It really would not. Crashing out of the EU without transition period - especially given the utter lack of anything being done for it in the UK - would be harsh and painful. And without any guarantees of WTO trade. Then again you don't strictly speaking need WTO for trading - but you need it for avoiding being discriminated against when trading and for establishing more predictable trade (which is something industry tends to appreciate).
          As has already been established, if there is no deal then the UK has no legal obligation to pay the £39bn.
          "To be free is better than to be unfree - always."

          Comment


          • Originally posted by Surrey View Post

            As has already been established, if there is no deal then the UK has no legal obligation to pay the £39bn.
            Which matters how for how the UK might try to trade on WTO rules?

            The WTO is after all is being wound down by the US. As the US is blocking new appointments to the WTO arbitration bodies, the WTO is currently set to stop functioning by late 2019. It requires a change of US policy to remain in operation.

            So realistically the UK should probably also prepare to trade on no rules, except bilateral agreement, with no arbitration processes in place.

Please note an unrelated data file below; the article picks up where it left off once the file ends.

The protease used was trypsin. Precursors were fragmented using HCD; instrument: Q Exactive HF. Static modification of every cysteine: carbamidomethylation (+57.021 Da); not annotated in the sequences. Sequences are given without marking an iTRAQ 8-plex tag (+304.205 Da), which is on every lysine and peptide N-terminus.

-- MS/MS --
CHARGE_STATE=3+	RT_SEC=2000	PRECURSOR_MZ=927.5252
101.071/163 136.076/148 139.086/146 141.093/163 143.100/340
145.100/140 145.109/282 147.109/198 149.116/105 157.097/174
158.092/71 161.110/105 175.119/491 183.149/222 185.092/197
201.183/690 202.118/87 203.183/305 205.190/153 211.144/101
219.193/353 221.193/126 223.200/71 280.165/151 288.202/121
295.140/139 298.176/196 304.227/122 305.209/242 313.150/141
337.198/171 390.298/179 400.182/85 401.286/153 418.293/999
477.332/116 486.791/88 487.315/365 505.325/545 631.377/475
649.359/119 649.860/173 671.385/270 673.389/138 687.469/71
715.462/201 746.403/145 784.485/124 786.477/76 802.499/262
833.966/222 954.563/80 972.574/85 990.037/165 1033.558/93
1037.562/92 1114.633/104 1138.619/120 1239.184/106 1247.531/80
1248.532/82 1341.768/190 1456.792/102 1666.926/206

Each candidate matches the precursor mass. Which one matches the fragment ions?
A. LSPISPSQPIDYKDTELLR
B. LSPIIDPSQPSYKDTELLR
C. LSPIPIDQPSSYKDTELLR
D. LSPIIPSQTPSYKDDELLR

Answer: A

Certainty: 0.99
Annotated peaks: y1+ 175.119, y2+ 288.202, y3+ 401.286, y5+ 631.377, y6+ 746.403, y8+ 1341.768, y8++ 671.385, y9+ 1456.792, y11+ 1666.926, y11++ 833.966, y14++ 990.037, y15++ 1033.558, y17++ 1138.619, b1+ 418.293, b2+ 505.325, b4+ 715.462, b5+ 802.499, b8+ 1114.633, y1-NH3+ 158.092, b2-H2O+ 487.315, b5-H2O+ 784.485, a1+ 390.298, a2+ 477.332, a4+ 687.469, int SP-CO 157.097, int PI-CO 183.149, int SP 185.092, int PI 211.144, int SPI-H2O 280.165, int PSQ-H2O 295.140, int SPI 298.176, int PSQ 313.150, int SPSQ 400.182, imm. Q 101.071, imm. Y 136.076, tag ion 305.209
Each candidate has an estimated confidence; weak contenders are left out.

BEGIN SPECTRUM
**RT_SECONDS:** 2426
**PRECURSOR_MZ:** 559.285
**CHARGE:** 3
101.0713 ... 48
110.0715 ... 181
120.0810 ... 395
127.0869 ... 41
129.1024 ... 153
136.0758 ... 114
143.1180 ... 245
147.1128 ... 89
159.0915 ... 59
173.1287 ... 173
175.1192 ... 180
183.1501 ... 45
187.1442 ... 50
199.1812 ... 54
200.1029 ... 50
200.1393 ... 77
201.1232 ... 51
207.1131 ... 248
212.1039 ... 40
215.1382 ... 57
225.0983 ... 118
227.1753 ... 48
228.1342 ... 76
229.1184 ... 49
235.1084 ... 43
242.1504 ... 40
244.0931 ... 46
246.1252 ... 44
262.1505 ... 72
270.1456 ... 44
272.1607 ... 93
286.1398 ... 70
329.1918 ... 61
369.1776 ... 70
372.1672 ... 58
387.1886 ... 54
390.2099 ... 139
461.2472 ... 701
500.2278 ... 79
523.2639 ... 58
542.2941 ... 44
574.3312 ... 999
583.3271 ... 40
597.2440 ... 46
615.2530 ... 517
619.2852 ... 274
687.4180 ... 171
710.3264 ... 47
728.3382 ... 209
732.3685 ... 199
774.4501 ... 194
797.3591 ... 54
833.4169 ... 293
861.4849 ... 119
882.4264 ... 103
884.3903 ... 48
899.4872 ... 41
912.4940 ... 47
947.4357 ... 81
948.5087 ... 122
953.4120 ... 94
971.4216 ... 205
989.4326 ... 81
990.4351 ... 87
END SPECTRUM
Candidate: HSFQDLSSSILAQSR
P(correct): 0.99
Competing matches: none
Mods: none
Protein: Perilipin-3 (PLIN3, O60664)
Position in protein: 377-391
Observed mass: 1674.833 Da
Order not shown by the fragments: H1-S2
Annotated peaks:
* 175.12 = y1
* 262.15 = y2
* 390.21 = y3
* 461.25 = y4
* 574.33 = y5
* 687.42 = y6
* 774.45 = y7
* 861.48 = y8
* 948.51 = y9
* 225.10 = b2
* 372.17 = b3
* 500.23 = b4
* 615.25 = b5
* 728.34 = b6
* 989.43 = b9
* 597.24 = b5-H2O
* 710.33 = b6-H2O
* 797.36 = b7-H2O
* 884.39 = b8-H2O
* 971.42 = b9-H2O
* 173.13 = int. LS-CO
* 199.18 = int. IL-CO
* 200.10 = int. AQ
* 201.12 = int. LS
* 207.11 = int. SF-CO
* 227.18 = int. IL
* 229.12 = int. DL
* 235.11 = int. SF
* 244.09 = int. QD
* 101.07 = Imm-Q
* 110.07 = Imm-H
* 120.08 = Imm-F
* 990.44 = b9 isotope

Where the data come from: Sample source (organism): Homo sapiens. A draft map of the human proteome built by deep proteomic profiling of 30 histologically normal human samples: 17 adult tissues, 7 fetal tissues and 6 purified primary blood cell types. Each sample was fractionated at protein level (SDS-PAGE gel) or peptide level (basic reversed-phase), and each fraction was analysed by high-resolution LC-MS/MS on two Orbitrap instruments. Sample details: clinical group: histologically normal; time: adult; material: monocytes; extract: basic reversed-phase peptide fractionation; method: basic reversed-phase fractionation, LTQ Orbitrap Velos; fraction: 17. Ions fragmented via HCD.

Comment


            • Originally posted by Surrey View Post
              As has already been established, if there is no deal then the UK has no legal obligation to pay the £39bn.
              Only in a similar sense that any country can choose to default their debts without any legal consequences. Sure they can but it won't exactly help in future when trying to agree on something - like say in trying to make trade agreements which generally rely on parties not defaulting. That £39bn is not a price tag of a free trade agreement.
              It is by caffeine alone I set my mind in motion, it is by the beans of Java that thoughts acquire speed. The hands acquire shaking, the shaking becomes a warning. It is by caffeine alone I set my mind in motion

              Comment